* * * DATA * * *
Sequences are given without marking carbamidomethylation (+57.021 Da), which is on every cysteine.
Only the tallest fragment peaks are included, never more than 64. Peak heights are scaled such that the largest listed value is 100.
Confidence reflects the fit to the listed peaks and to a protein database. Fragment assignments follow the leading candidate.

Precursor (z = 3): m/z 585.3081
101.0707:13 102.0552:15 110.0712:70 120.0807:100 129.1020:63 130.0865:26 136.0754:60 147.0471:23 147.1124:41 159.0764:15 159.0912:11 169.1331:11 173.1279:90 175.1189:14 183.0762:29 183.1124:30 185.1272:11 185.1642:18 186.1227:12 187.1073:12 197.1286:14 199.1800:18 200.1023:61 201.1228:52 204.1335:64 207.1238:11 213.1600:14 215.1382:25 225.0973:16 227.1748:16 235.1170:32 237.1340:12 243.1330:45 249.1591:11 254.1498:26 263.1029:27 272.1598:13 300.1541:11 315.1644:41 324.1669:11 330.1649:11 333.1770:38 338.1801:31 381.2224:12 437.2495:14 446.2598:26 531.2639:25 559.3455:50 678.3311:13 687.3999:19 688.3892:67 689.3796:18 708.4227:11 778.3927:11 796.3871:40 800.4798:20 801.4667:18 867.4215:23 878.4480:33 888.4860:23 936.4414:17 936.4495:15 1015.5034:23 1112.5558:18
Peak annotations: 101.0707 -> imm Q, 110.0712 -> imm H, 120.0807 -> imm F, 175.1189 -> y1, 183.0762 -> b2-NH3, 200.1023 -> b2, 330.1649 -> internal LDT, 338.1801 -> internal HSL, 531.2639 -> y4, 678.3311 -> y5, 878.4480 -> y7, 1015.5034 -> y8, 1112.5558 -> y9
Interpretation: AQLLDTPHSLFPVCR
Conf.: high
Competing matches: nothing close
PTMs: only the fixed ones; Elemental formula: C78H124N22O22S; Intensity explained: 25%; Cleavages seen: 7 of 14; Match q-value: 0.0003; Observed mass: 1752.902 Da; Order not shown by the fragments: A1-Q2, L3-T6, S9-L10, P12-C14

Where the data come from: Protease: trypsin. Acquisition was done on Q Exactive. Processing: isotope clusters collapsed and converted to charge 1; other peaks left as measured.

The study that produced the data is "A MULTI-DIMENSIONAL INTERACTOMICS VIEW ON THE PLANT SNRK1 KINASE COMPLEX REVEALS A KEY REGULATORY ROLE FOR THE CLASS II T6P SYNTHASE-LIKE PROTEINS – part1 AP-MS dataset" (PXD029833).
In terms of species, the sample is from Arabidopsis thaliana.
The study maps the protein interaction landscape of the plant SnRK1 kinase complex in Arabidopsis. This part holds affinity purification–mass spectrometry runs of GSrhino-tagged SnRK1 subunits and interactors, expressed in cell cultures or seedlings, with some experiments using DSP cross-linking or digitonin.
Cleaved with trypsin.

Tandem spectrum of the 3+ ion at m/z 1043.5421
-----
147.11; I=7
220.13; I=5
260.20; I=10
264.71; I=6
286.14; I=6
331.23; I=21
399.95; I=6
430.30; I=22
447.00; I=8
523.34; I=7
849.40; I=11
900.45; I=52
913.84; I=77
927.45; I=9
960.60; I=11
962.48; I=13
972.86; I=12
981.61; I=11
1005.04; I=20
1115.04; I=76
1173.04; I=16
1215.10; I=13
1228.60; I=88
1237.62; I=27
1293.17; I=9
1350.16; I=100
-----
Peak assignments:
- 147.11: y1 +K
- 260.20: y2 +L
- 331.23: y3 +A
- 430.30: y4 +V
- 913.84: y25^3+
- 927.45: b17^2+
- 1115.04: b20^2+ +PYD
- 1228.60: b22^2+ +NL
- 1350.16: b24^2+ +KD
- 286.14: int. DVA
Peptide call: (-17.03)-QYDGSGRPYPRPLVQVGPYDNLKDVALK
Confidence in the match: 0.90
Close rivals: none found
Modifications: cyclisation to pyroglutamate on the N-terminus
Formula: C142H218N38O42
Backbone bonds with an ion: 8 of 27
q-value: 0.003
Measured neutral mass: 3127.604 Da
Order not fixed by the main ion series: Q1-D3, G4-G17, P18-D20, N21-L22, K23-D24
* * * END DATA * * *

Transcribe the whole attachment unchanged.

Sequences are given without marking carbamidomethylation (+57.021 Da), which is on every cysteine.
Only the tallest fragment peaks are included, never more than 64. Peak heights are scaled such that the largest listed value is 100.
Confidence reflects the fit to the listed peaks and to a protein database. Fragment assignments follow the leading candidate.

Precursor (z = 3): m/z 585.3081
101.0707:13 102.0552:15 110.0712:70 120.0807:100 129.1020:63 130.0865:26 136.0754:60 147.0471:23 147.1124:41 159.0764:15 159.0912:11 169.1331:11 173.1279:90 175.1189:14 183.0762:29 183.1124:30 185.1272:11 185.1642:18 186.1227:12 187.1073:12 197.1286:14 199.1800:18 200.1023:61 201.1228:52 204.1335:64 207.1238:11 213.1600:14 215.1382:25 225.0973:16 227.1748:16 235.1170:32 237.1340:12 243.1330:45 249.1591:11 254.1498:26 263.1029:27 272.1598:13 300.1541:11 315.1644:41 324.1669:11 330.1649:11 333.1770:38 338.1801:31 381.2224:12 437.2495:14 446.2598:26 531.2639:25 559.3455:50 678.3311:13 687.3999:19 688.3892:67 689.3796:18 708.4227:11 778.3927:11 796.3871:40 800.4798:20 801.4667:18 867.4215:23 878.4480:33 888.4860:23 936.4414:17 936.4495:15 1015.5034:23 1112.5558:18
Peak annotations: 101.0707 -> imm Q, 110.0712 -> imm H, 120.0807 -> imm F, 175.1189 -> y1, 183.0762 -> b2-NH3, 200.1023 -> b2, 330.1649 -> internal LDT, 338.1801 -> internal HSL, 531.2639 -> y4, 678.3311 -> y5, 878.4480 -> y7, 1015.5034 -> y8, 1112.5558 -> y9
Interpretation: AQLLDTPHSLFPVCR
Conf.: high
Competing matches: nothing close
PTMs: only the fixed ones; Elemental formula: C78H124N22O22S; Intensity explained: 25%; Cleavages seen: 7 of 14; Match q-value: 0.0003; Observed mass: 1752.902 Da; Order not shown by the fragments: A1-Q2, L3-T6, S9-L10, P12-C14

Where the data come from: Protease: trypsin. Acquisition was done on Q Exactive. Processing: isotope clusters collapsed and converted to charge 1; other peaks left as measured.

The study that produced the data is "A MULTI-DIMENSIONAL INTERACTOMICS VIEW ON THE PLANT SNRK1 KINASE COMPLEX REVEALS A KEY REGULATORY ROLE FOR THE CLASS II T6P SYNTHASE-LIKE PROTEINS – part1 AP-MS dataset" (PXD029833).
In terms of species, the sample is from Arabidopsis thaliana.
The study maps the protein interaction landscape of the plant SnRK1 kinase complex in Arabidopsis. This part holds affinity purification–mass spectrometry runs of GSrhino-tagged SnRK1 subunits and interactors, expressed in cell cultures or seedlings, with some experiments using DSP cross-linking or digitonin.
Cleaved with trypsin.

Tandem spectrum of the 3+ ion at m/z 1043.5421
-----
147.11; I=7
220.13; I=5
260.20; I=10
264.71; I=6
286.14; I=6
331.23; I=21
399.95; I=6
430.30; I=22
447.00; I=8
523.34; I=7
849.40; I=11
900.45; I=52
913.84; I=77
927.45; I=9
960.60; I=11
962.48; I=13
972.86; I=12
981.61; I=11
1005.04; I=20
1115.04; I=76
1173.04; I=16
1215.10; I=13
1228.60; I=88
1237.62; I=27
1293.17; I=9
1350.16; I=100
-----
Peak assignments:
- 147.11: y1 +K
- 260.20: y2 +L
- 331.23: y3 +A
- 430.30: y4 +V
- 913.84: y25^3+
- 927.45: b17^2+
- 1115.04: b20^2+ +PYD
- 1228.60: b22^2+ +NL
- 1350.16: b24^2+ +KD
- 286.14: int. DVA
Peptide call: (-17.03)-QYDGSGRPYPRPLVQVGPYDNLKDVALK
Confidence in the match: 0.90
Close rivals: none found
Modifications: cyclisation to pyroglutamate on the N-terminus
Formula: C142H218N38O42
Backbone bonds with an ion: 8 of 27
q-value: 0.003
Measured neutral mass: 3127.604 Da
Order not fixed by the main ion series: Q1-D3, G4-G17, P18-D20, N21-L22, K23-D24